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UBC Theses and Dissertations

Harmony ideology and dispute resolution : a legal ethnography of the Tibetan Diaspora in India Duska, Susanne Aranka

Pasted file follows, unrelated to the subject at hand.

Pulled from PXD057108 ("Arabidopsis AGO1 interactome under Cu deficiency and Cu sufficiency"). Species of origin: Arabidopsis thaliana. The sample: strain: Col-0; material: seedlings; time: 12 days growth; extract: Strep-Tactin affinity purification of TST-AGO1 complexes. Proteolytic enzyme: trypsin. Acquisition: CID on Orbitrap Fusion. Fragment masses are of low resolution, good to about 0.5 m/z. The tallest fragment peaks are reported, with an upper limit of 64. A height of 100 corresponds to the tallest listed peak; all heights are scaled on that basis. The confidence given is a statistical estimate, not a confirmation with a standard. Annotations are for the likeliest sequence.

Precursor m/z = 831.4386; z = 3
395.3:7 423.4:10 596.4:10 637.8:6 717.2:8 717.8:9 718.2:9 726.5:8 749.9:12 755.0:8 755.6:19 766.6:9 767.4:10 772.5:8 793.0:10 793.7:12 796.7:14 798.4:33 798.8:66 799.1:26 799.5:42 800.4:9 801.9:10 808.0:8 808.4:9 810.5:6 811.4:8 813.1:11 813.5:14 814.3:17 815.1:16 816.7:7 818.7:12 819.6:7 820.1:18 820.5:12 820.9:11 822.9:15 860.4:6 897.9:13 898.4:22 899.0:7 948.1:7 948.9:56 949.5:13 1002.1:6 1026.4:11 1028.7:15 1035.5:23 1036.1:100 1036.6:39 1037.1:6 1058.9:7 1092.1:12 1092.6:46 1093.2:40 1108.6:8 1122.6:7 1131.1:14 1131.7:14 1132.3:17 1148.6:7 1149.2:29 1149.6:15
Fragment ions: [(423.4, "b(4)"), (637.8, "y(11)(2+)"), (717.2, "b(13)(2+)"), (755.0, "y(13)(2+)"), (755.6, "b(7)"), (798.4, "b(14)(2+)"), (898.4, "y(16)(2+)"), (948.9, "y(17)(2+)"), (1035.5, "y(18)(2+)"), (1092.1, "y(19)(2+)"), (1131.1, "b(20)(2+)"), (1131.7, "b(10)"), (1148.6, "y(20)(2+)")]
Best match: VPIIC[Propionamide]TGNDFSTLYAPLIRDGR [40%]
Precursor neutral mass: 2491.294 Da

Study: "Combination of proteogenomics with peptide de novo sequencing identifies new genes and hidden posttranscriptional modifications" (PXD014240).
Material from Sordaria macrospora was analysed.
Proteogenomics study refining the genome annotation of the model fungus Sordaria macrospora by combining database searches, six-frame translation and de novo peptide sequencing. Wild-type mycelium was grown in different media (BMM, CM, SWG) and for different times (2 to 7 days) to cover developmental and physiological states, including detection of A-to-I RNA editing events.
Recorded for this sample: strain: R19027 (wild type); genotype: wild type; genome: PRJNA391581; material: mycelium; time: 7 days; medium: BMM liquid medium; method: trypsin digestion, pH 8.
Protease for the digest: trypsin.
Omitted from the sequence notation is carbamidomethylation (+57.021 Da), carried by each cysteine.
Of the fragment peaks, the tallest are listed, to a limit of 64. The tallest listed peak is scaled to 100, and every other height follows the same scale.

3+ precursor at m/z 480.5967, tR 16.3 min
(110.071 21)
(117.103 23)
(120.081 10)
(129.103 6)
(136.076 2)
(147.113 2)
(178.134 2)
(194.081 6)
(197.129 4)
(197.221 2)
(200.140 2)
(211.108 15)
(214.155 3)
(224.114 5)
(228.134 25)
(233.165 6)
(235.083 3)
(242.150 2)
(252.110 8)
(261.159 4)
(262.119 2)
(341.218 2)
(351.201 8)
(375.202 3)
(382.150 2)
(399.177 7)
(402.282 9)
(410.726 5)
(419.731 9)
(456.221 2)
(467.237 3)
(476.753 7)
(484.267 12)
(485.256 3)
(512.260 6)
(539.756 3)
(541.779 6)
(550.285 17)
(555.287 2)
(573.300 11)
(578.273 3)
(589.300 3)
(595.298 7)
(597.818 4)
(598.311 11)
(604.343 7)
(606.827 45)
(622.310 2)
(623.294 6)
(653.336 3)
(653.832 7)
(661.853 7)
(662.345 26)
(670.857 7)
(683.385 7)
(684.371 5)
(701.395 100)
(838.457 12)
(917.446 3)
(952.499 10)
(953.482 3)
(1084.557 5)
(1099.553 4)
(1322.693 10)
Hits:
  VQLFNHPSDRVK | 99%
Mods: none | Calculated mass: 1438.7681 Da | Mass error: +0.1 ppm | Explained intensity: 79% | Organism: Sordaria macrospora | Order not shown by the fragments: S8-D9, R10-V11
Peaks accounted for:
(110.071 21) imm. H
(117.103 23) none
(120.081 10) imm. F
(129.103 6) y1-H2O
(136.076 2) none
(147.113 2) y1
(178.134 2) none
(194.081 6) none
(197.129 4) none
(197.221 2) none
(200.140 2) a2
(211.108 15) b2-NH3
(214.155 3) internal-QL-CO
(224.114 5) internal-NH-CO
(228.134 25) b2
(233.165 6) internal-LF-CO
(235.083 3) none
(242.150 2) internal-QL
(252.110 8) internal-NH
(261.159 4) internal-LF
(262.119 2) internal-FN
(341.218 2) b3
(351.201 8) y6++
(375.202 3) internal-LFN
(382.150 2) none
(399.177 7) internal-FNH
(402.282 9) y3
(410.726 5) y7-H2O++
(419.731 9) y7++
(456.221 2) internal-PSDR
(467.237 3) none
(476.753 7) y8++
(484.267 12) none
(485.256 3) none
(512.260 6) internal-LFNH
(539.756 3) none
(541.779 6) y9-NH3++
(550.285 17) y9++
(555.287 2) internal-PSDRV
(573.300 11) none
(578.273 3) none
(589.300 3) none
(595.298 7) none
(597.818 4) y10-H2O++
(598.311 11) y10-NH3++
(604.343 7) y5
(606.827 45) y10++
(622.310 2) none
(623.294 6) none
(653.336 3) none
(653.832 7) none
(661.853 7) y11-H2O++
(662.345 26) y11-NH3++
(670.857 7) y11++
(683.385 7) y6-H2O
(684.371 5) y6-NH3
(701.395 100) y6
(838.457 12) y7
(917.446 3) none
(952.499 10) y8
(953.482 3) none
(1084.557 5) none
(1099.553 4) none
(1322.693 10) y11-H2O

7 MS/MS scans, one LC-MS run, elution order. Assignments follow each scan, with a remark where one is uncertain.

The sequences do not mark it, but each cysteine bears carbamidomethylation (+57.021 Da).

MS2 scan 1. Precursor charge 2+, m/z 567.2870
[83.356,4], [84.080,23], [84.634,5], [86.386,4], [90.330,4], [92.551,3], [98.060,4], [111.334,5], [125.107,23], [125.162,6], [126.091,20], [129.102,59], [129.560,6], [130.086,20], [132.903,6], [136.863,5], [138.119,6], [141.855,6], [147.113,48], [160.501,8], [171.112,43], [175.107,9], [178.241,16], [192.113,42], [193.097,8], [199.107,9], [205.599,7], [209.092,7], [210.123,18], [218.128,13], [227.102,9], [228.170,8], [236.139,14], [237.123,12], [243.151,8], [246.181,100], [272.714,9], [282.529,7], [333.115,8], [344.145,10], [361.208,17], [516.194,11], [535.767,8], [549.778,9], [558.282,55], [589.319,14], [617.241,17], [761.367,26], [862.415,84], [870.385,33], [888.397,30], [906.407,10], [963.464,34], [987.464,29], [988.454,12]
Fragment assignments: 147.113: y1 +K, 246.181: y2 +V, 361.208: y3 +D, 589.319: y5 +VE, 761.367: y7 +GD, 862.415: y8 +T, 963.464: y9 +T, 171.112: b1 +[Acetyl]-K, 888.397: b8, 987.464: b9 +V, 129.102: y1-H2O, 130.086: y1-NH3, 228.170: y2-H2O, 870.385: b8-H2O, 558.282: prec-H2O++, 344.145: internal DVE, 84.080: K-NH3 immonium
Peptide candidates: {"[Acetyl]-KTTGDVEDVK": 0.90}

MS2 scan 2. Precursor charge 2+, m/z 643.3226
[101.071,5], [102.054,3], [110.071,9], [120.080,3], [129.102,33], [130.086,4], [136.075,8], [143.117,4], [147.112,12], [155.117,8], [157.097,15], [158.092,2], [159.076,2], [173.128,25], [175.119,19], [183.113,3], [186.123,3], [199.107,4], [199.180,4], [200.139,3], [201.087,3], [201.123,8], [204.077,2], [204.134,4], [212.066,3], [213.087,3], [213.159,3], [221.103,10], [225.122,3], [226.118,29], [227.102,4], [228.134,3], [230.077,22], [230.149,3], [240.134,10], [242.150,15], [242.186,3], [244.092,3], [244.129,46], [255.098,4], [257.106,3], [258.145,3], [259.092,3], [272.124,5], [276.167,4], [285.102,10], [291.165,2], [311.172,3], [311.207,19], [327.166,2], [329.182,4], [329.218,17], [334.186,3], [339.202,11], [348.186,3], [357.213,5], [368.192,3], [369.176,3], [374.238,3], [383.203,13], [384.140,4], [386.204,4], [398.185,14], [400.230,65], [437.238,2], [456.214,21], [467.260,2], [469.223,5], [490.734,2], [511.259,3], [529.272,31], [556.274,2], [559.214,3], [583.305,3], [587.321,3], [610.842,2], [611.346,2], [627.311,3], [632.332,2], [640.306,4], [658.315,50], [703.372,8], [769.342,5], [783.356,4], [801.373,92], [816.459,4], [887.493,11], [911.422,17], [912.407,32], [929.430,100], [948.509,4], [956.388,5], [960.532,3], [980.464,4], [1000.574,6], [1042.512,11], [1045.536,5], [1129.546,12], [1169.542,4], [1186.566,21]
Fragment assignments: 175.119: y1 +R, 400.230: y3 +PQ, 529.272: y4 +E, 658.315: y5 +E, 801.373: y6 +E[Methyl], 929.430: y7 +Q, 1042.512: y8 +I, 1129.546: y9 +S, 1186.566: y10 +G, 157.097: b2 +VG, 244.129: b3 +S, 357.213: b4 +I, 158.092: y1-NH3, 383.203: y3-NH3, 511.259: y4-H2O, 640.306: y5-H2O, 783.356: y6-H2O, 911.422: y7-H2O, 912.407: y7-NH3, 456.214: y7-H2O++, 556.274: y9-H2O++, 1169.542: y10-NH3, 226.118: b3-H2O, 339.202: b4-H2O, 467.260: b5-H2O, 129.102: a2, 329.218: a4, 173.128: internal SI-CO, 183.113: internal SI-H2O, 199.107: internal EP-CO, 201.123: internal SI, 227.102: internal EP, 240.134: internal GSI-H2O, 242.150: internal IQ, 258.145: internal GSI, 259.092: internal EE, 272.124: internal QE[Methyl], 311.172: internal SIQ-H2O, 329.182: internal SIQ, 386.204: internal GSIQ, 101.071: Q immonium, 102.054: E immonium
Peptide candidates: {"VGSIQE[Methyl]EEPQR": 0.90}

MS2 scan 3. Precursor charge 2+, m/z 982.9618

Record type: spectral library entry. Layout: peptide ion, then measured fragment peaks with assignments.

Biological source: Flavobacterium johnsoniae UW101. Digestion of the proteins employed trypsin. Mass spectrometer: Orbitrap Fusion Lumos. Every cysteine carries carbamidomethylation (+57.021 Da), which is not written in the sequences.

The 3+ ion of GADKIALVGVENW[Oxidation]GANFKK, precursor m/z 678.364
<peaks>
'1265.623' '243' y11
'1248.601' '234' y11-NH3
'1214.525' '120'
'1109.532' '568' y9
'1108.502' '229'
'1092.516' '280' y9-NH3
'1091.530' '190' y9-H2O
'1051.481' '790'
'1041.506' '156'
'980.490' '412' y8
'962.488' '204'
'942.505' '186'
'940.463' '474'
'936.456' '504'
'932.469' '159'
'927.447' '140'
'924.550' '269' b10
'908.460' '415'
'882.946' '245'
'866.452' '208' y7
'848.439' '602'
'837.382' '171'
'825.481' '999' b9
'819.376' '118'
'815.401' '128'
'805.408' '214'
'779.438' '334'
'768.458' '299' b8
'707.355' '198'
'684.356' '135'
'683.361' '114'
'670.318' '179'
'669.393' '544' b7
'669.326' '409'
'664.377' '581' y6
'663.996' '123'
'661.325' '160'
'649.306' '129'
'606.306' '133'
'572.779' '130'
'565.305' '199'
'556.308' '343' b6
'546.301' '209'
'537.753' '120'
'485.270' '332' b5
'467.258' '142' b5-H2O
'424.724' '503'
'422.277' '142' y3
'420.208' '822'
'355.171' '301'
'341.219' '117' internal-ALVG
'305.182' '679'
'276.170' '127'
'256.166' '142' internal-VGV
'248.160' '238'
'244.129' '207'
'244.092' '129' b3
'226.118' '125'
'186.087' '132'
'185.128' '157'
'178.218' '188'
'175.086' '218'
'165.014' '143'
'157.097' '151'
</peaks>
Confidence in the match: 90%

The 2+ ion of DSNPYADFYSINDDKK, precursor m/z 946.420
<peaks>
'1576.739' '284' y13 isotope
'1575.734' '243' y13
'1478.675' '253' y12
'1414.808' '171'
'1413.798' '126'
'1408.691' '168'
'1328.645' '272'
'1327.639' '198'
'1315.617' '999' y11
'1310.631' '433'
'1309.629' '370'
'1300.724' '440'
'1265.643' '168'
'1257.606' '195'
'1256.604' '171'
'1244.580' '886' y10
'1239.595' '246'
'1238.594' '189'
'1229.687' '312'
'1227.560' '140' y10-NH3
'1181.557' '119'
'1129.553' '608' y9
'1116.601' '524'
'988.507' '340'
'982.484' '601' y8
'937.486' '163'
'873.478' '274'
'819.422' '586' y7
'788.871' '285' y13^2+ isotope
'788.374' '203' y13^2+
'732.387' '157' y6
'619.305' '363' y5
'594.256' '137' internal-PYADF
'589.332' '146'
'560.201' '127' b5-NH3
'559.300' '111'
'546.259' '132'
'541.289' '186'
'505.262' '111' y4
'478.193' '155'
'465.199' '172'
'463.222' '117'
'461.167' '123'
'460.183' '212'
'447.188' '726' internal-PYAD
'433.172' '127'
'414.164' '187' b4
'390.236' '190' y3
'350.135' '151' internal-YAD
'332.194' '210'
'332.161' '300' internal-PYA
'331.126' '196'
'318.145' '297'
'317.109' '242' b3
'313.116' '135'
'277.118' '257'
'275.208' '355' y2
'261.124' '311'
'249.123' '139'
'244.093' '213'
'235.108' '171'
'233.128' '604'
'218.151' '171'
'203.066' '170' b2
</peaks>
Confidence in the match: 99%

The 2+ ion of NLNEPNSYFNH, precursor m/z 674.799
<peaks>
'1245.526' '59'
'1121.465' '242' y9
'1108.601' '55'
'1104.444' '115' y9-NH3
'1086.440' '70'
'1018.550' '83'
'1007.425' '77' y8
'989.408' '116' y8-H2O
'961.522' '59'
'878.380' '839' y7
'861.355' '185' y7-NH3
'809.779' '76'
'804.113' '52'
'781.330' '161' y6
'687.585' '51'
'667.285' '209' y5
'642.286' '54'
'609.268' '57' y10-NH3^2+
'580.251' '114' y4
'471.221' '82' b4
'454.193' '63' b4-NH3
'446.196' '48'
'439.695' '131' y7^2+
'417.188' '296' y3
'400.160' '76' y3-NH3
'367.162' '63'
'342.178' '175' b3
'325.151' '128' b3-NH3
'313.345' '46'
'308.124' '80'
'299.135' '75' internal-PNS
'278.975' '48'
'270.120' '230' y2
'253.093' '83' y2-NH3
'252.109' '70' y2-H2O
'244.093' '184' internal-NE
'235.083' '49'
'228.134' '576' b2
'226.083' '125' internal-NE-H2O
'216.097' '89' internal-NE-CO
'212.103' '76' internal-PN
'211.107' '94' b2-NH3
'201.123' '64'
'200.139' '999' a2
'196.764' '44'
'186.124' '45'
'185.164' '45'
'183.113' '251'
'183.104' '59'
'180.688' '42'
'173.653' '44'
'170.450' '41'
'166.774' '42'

Communitarianism and harmony ideology have their proponents and critics, particularly as viewed through the lens of conciliation-based dispute resolution. Both features being prominent in the Tibetan Diaspora in India, I hypothesized that the strengths and weaknesses of these orientations could be assessed through the rationale behind the norms of social control operative in the community, and the efficiency and effectiveness of those norms in terms of voluntary compliance. I found that the informal Tibetan mechanisms for dispute resolution were effective and efficient in supporting Indian systems of law enforcement, while allowing a ritualistic affirmation of community. Contrary to proponents of legal centralism and court justice, I found that liberalist values underpinning litigative process were disruptive of social expectations, and had the potential to exacerbate rather than relieve social tensions. The harmony norms that predispose pro-social behavior within Tibetan settlements failed to protect the interests of community members, however, when the challenge came from local Indian groups operating on the basis of their own standards of particularistic allegiance. Legal ethnography best describes the methodology used for this research. Fieldwork drew on: 1) Interviews with twelve settlement officers whose mandate specifically includes mediation of disputes; 2) In-depth interviews with two disputants fighting cases before the Tibetan Supreme Justice Commission; and 3) Interviews with over 70 informants (including senior and mid-level exile government officials and settlement residents), together with archival material, to situate findings and verify interpretations. This research contributes a unique non-Western body of data in support of Law and Society scholars, such as Amitai Etzioni and Phillip Selznick, who have argued for devolution of law-like responsibilities to local levels where internalized norms are an everyday means of social control. It also argues against the pejorative interpretation of harmony ideology as depicted by legal centralists such as Laura Nader. By reframing harmony as a function of norm rationale, efficiency and effectiveness, the research offers new variables for assessing the costs and benefits of community. Finally, the Tibetan case studies provide an important comparative for cosmopolitan states that are debating how to accommodate diversity and legal pluralism.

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